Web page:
This week in committee hearings for the inquiry into clean air, Abigail highlighted just how dirty power stations are making our air.
Ms ABIGAIL BOYD: Maybe a question for you, Mr Moylan. You mentioned about how far some of the pollutants travel. Can you explain that to the Committee?
Mr MOYLAN (NSW Clean Air Campaigner, Healthy Futures): Yes. The CSIRO have been tracking power station pollution for decades, even using flight trackers and so on. There was one study that followed particulate matter 1 [PM1] pollution all the way from Port Augusta Power Station to Chinchilla in Queensland. The study led from the University of Exeter found interstate health impacts in Victoria and Queensland from the power stations in New South Wales. It is a very large area affected. I guess I would add that the existing monitoring already does also show breaches of World Health Organization guidelines. In many senses, the health evidence is disturbing, but it is not surprising. In terms of the way that air commonly travels, obviously, the closer you are to a power station, the higher the risk is. The risk is certainly highest in places like Muswellbrook and Singleton and also on the Central Coast, adjacent to power stations. But under certain atmospheric conditions, when you have particularly the nitrogen and sulphur dioxide travelling off the coast of Sydney, it reacts under unfavourable atmospheric conditions, can rush up the Parramatta and Georges river and get trapped under inversion conditions in the Sydney Basin, where there are already exceedances of ozone and particle pollution. A portion of that would be coming from precursor power station pollution.
Ms ABIGAIL BOYD: Mr Moylan, we know that there are dangerous toxins being released from these power stations, there is dangerous pollutants. We know that they travel a long way. But, without adequate air pollution monitoring, it is not possible for individuals to know if they are being exposed at a particular time. Would you say that is right?
Mr MOYLAN: More monitoring would absolutely help. It is possible to do health outcome studies simply with dispersion modelling from power stations. But I think the big concern about monitoring is that people do not know what the quality of the air they are breathing in is in their local area. I think the critical thing is that, given the existing monitors are already showing breaches of the WHO guidelines, really, where there are available abatements, which are in widespread use in China, in the EU, the US, Japan, all over the world, bringing down those levels of air pollution, using abatement technology, would produce significant health benefits.
Ms ABIGAIL BOYD: If I can ask you, Mr Campbell. Given the known risk to people's health from the air pollution coming out of the coal-fired power stations in your area, do you ever get any guidance from the health department or from anybody in relation to how individuals might reduce their risk of exposure?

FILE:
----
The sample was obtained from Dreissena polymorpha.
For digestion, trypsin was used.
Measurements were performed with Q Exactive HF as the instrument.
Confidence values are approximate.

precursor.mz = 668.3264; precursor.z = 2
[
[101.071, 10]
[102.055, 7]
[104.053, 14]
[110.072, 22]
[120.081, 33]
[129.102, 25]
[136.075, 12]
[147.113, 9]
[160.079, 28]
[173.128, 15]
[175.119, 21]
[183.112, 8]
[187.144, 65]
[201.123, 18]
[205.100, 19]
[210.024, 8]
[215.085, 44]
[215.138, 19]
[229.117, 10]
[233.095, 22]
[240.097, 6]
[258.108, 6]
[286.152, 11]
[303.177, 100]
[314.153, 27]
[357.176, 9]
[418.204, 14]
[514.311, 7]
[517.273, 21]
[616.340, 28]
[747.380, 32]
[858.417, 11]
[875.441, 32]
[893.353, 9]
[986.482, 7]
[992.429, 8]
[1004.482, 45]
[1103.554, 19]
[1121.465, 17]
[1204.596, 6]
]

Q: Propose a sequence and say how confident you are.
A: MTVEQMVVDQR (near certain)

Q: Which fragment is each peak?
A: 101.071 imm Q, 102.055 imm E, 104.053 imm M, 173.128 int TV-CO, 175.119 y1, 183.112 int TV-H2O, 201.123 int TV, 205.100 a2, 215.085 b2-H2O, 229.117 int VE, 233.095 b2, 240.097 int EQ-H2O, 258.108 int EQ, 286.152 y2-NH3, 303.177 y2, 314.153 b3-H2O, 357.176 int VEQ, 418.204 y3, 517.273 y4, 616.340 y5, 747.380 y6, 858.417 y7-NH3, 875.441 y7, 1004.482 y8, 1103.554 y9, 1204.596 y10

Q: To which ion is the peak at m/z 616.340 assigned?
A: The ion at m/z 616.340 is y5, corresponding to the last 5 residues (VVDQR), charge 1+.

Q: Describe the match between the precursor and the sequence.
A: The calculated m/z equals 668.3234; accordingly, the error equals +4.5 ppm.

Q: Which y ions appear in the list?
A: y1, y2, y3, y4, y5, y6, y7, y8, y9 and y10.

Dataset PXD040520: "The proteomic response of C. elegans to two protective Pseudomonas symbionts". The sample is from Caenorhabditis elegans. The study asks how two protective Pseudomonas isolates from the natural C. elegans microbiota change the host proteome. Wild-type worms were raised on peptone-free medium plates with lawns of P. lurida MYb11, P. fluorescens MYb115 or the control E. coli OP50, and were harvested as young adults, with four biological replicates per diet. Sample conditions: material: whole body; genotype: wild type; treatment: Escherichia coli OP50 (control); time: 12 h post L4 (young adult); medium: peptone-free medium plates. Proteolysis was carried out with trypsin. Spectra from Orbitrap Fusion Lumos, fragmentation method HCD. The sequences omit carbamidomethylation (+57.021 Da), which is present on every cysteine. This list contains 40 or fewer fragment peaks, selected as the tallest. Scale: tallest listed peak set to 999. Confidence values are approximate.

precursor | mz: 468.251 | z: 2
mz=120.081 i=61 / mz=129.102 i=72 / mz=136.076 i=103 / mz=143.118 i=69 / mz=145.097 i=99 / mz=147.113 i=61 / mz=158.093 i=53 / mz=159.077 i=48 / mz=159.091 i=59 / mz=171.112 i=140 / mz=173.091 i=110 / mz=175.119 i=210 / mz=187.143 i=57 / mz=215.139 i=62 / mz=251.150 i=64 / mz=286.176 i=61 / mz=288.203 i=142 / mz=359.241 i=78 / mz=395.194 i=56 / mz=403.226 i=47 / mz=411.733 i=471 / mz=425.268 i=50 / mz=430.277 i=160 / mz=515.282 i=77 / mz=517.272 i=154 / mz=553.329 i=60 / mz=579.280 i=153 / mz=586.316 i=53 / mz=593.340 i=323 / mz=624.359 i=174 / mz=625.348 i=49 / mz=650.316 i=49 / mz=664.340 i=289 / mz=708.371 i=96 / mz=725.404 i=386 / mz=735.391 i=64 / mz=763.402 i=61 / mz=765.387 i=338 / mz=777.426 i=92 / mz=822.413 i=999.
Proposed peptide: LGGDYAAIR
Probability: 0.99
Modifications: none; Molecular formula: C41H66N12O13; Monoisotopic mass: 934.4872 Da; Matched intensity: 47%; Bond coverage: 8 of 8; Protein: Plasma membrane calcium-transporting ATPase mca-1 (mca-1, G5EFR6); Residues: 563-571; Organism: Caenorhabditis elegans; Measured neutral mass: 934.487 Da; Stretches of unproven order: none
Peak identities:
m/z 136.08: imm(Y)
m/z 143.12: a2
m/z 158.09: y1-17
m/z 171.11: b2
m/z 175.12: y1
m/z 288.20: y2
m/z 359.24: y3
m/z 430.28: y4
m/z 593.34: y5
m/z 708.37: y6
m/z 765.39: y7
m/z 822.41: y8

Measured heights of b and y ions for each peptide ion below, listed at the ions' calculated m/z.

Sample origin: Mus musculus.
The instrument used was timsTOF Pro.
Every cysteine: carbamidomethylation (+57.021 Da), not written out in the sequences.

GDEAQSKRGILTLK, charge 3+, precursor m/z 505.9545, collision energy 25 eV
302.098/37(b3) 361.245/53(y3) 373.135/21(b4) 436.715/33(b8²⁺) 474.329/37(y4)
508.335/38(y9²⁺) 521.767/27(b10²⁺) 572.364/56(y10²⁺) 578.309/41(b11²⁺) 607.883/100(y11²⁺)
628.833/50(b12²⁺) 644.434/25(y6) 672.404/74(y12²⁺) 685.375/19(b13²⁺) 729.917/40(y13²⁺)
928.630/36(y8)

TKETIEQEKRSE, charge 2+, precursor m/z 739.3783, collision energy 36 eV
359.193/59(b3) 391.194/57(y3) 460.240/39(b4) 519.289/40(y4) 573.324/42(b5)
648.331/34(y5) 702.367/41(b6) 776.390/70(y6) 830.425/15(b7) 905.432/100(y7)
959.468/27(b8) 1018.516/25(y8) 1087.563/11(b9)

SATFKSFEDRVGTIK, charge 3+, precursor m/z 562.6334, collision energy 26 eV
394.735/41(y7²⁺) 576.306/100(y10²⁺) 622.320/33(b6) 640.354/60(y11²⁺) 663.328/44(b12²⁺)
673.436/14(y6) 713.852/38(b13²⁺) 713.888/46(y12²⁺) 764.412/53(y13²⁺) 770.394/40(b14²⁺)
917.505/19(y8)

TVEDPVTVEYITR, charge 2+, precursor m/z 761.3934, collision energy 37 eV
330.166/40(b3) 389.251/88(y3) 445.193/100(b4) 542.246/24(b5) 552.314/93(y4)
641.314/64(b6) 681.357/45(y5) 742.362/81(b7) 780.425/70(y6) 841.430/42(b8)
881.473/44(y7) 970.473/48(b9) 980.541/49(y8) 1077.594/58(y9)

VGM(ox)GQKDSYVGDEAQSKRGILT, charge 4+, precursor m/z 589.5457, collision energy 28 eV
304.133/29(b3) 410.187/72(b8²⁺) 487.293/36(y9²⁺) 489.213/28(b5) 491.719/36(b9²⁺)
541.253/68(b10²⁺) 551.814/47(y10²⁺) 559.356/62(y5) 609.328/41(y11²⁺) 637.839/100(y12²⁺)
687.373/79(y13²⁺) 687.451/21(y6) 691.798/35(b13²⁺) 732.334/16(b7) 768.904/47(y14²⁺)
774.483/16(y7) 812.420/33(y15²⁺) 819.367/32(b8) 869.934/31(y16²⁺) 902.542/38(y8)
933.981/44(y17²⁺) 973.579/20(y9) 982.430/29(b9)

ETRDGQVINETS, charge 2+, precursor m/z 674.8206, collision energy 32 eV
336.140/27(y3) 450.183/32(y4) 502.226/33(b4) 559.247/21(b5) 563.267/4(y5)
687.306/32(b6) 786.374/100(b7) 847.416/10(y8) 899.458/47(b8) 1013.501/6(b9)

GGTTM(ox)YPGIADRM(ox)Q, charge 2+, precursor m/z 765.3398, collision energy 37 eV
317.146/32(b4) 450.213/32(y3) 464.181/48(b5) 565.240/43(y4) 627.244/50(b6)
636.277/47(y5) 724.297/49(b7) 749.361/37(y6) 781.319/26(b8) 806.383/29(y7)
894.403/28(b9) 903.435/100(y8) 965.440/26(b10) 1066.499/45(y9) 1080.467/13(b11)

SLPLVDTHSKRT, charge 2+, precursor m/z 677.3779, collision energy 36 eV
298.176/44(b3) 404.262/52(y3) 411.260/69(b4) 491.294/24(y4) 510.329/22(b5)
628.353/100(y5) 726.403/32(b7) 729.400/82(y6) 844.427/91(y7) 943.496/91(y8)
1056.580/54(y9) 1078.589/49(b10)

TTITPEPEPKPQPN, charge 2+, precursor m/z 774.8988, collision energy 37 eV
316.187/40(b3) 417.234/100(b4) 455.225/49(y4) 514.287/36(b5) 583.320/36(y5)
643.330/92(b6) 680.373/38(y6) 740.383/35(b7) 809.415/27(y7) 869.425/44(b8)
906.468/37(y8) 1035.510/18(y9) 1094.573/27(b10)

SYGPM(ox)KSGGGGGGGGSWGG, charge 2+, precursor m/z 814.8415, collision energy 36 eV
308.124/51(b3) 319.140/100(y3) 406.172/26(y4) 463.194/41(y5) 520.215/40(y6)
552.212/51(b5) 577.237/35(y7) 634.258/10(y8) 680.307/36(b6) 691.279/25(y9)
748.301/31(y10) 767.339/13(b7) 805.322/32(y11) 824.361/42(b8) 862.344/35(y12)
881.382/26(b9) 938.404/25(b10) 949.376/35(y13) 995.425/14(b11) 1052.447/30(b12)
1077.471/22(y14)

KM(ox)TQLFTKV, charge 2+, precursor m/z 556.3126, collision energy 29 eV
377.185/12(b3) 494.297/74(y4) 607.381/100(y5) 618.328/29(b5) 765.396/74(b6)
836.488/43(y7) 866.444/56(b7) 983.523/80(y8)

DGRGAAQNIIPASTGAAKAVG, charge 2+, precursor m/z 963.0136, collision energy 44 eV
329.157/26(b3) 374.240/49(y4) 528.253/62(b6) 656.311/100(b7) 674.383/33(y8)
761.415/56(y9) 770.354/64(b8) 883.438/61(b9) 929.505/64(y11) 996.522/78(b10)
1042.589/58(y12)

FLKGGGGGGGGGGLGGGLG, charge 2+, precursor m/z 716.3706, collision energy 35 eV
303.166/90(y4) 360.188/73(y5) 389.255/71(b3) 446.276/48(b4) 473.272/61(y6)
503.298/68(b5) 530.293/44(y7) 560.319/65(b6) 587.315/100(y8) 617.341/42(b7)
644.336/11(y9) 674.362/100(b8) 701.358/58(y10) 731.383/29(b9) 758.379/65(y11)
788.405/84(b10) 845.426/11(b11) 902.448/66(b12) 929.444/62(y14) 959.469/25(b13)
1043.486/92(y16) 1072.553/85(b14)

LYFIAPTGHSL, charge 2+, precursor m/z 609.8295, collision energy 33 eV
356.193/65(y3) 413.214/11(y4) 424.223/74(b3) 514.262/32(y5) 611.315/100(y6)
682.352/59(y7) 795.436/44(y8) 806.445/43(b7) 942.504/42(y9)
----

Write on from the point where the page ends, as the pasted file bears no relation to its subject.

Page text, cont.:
Mr CAMPBELL: No. As I say, in 2017 I was involved with the Environmental Justice Australia campaign, Toxic and Terminal. I set up a meeting with the area health director of the Central Coast. James Whelan and I attended that meeting. We did not invite the Environment Protection Authority [EPA], but they were there when we turned up. I had a feeling that the area director general could have been more outgoing with his answers. I had a feeling that the Environmental Protection being in attendance was not particularly welcome. The thing is I asked a simple question at the end of it. It was not a very good meeting, I must say. Not a lot of information came forward. But I did ask "Does this area, Central Coast, monitor admissions, either into the emergency department or in the hospital generally, at both Gosford and Wyong hospitals? Do they measure the periods of time of the year, such as temperature inversion in the wintertime, when upper respiratory tract infection [URTI] are presented? These figures should be available. Are they ever correlated so that they could be matched with such as the National Pollutant Inventory [NPI] figures that the power stations put out for those periods of time?"
They could be matched so you would have a dataset for the hospital systems for each season of the year and then say it matches sulphur dioxide, nitrogen oxide emissions and have those put to public, because the public are still in the dark about all this, Ms Boyd. This is an ongoing problem.
Ms ABIGAIL BOYD: What I am trying to understand here is that we have evidence from Mr Moylan, that we are looking at health costs of $2.4 billion—per year, I assume. I will come back to you as to what that figure exactly was. We have very little information for the community. We have very little that they can do to protect themselves from those health costs. Would you agree, then, that we have no other option but to require the power stations themselves to curb these emissions to reduce that health cost? I will go to you first, Mr Moylan.
Mr MOYLAN: Yes. That $2.4 billion figure came from Dr Richard Broome's figure. I understand it to be an annual figure. It would be a question to put to him, I would say. Certainly, as I mentioned in the introductory comments, there are multiple different ways. It can be done through a regulatory or a prescriptive approach or through the fee-based scheme that exists. But, either way, absolutely, with the compelling health evidence that we have, that pollution needs to be abated. From a health point of view, we are concerned about the outcome, which is clean air and healthier lungs. The way that that outcome is achieved is, obviously, your responsibility. We would commend any and every effort to tackle air pollution from power stations.
The full transcript can be found in Hansard, here.